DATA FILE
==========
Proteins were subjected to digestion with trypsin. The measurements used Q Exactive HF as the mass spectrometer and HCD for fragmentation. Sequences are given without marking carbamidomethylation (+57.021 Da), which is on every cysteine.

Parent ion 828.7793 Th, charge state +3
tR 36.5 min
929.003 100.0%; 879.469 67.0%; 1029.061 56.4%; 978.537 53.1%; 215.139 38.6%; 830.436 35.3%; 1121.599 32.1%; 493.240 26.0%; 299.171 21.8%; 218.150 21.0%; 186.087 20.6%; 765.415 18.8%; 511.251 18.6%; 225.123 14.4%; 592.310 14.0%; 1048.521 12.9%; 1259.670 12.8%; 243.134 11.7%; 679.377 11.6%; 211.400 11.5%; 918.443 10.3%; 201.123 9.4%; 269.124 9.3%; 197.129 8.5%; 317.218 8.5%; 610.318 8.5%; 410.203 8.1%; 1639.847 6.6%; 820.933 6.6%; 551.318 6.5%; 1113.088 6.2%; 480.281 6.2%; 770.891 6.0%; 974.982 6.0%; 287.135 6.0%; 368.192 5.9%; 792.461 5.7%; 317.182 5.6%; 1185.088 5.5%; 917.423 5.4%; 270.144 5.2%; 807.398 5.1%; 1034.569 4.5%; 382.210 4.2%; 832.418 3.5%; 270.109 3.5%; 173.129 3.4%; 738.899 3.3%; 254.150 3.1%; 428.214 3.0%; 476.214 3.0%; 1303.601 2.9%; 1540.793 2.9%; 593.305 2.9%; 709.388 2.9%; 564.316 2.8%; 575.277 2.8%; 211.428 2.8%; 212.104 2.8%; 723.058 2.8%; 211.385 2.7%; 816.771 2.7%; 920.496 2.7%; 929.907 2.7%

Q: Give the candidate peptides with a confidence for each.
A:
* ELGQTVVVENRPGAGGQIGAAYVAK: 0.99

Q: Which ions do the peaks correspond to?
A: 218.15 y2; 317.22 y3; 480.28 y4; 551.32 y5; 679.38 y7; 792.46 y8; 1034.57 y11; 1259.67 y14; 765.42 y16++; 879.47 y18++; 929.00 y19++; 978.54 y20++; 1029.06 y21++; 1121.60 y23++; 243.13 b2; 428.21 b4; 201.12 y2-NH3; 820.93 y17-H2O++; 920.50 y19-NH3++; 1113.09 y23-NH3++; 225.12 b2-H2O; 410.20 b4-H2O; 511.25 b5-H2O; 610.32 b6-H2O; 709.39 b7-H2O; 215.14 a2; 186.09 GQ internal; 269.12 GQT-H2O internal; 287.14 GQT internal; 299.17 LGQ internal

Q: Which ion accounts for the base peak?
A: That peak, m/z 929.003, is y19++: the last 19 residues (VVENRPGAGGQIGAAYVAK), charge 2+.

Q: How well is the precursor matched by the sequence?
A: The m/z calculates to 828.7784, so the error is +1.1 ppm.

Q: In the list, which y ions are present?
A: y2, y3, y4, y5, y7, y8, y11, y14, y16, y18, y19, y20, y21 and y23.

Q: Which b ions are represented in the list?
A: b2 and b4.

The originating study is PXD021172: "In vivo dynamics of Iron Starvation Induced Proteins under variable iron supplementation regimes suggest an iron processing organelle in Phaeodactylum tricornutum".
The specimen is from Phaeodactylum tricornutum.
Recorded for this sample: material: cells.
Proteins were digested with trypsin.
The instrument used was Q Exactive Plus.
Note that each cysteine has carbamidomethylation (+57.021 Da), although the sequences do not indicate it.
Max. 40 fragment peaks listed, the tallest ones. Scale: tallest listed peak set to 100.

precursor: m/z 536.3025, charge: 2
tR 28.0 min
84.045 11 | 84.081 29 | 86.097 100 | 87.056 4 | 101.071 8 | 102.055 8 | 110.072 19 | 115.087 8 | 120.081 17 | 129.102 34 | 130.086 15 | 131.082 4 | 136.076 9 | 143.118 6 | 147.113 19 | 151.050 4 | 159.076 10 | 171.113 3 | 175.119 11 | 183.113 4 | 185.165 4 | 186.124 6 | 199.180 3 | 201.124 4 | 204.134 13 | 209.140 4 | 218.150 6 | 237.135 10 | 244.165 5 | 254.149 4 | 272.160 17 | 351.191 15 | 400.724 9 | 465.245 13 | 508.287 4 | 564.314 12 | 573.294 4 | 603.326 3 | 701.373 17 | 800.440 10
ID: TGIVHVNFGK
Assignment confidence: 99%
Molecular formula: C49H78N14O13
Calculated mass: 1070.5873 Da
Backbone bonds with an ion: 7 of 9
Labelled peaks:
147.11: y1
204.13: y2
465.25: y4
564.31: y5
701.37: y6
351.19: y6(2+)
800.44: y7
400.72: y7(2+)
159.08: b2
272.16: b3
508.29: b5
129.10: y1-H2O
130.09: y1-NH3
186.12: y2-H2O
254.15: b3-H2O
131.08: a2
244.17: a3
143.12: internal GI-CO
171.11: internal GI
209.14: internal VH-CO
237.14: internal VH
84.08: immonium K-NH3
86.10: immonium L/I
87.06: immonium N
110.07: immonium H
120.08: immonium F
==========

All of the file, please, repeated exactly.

Proteins were subjected to digestion with trypsin. The measurements used Q Exactive HF as the mass spectrometer and HCD for fragmentation. Sequences are given without marking carbamidomethylation (+57.021 Da), which is on every cysteine.

Parent ion 828.7793 Th, charge state +3
tR 36.5 min
929.003 100.0%; 879.469 67.0%; 1029.061 56.4%; 978.537 53.1%; 215.139 38.6%; 830.436 35.3%; 1121.599 32.1%; 493.240 26.0%; 299.171 21.8%; 218.150 21.0%; 186.087 20.6%; 765.415 18.8%; 511.251 18.6%; 225.123 14.4%; 592.310 14.0%; 1048.521 12.9%; 1259.670 12.8%; 243.134 11.7%; 679.377 11.6%; 211.400 11.5%; 918.443 10.3%; 201.123 9.4%; 269.124 9.3%; 197.129 8.5%; 317.218 8.5%; 610.318 8.5%; 410.203 8.1%; 1639.847 6.6%; 820.933 6.6%; 551.318 6.5%; 1113.088 6.2%; 480.281 6.2%; 770.891 6.0%; 974.982 6.0%; 287.135 6.0%; 368.192 5.9%; 792.461 5.7%; 317.182 5.6%; 1185.088 5.5%; 917.423 5.4%; 270.144 5.2%; 807.398 5.1%; 1034.569 4.5%; 382.210 4.2%; 832.418 3.5%; 270.109 3.5%; 173.129 3.4%; 738.899 3.3%; 254.150 3.1%; 428.214 3.0%; 476.214 3.0%; 1303.601 2.9%; 1540.793 2.9%; 593.305 2.9%; 709.388 2.9%; 564.316 2.8%; 575.277 2.8%; 211.428 2.8%; 212.104 2.8%; 723.058 2.8%; 211.385 2.7%; 816.771 2.7%; 920.496 2.7%; 929.907 2.7%

Q: Give the candidate peptides with a confidence for each.
A:
* ELGQTVVVENRPGAGGQIGAAYVAK: 0.99

Q: Which ions do the peaks correspond to?
A: 218.15 y2; 317.22 y3; 480.28 y4; 551.32 y5; 679.38 y7; 792.46 y8; 1034.57 y11; 1259.67 y14; 765.42 y16++; 879.47 y18++; 929.00 y19++; 978.54 y20++; 1029.06 y21++; 1121.60 y23++; 243.13 b2; 428.21 b4; 201.12 y2-NH3; 820.93 y17-H2O++; 920.50 y19-NH3++; 1113.09 y23-NH3++; 225.12 b2-H2O; 410.20 b4-H2O; 511.25 b5-H2O; 610.32 b6-H2O; 709.39 b7-H2O; 215.14 a2; 186.09 GQ internal; 269.12 GQT-H2O internal; 287.14 GQT internal; 299.17 LGQ internal

Q: Which ion accounts for the base peak?
A: That peak, m/z 929.003, is y19++: the last 19 residues (VVENRPGAGGQIGAAYVAK), charge 2+.

Q: How well is the precursor matched by the sequence?
A: The m/z calculates to 828.7784, so the error is +1.1 ppm.

Q: In the list, which y ions are present?
A: y2, y3, y4, y5, y7, y8, y11, y14, y16, y18, y19, y20, y21 and y23.

Q: Which b ions are represented in the list?
A: b2 and b4.

The originating study is PXD021172: "In vivo dynamics of Iron Starvation Induced Proteins under variable iron supplementation regimes suggest an iron processing organelle in Phaeodactylum tricornutum".
The specimen is from Phaeodactylum tricornutum.
Recorded for this sample: material: cells.
Proteins were digested with trypsin.
The instrument used was Q Exactive Plus.
Note that each cysteine has carbamidomethylation (+57.021 Da), although the sequences do not indicate it.
Max. 40 fragment peaks listed, the tallest ones. Scale: tallest listed peak set to 100.

precursor: m/z 536.3025, charge: 2
tR 28.0 min
84.045 11 | 84.081 29 | 86.097 100 | 87.056 4 | 101.071 8 | 102.055 8 | 110.072 19 | 115.087 8 | 120.081 17 | 129.102 34 | 130.086 15 | 131.082 4 | 136.076 9 | 143.118 6 | 147.113 19 | 151.050 4 | 159.076 10 | 171.113 3 | 175.119 11 | 183.113 4 | 185.165 4 | 186.124 6 | 199.180 3 | 201.124 4 | 204.134 13 | 209.140 4 | 218.150 6 | 237.135 10 | 244.165 5 | 254.149 4 | 272.160 17 | 351.191 15 | 400.724 9 | 465.245 13 | 508.287 4 | 564.314 12 | 573.294 4 | 603.326 3 | 701.373 17 | 800.440 10
ID: TGIVHVNFGK
Assignment confidence: 99%
Molecular formula: C49H78N14O13
Calculated mass: 1070.5873 Da
Backbone bonds with an ion: 7 of 9
Labelled peaks:
147.11: y1
204.13: y2
465.25: y4
564.31: y5
701.37: y6
351.19: y6(2+)
800.44: y7
400.72: y7(2+)
159.08: b2
272.16: b3
508.29: b5
129.10: y1-H2O
130.09: y1-NH3
186.12: y2-H2O
254.15: b3-H2O
131.08: a2
244.17: a3
143.12: internal GI-CO
171.11: internal GI
209.14: internal VH-CO
237.14: internal VH
84.08: immonium K-NH3
86.10: immonium L/I
87.06: immonium N
110.07: immonium H
120.08: immonium F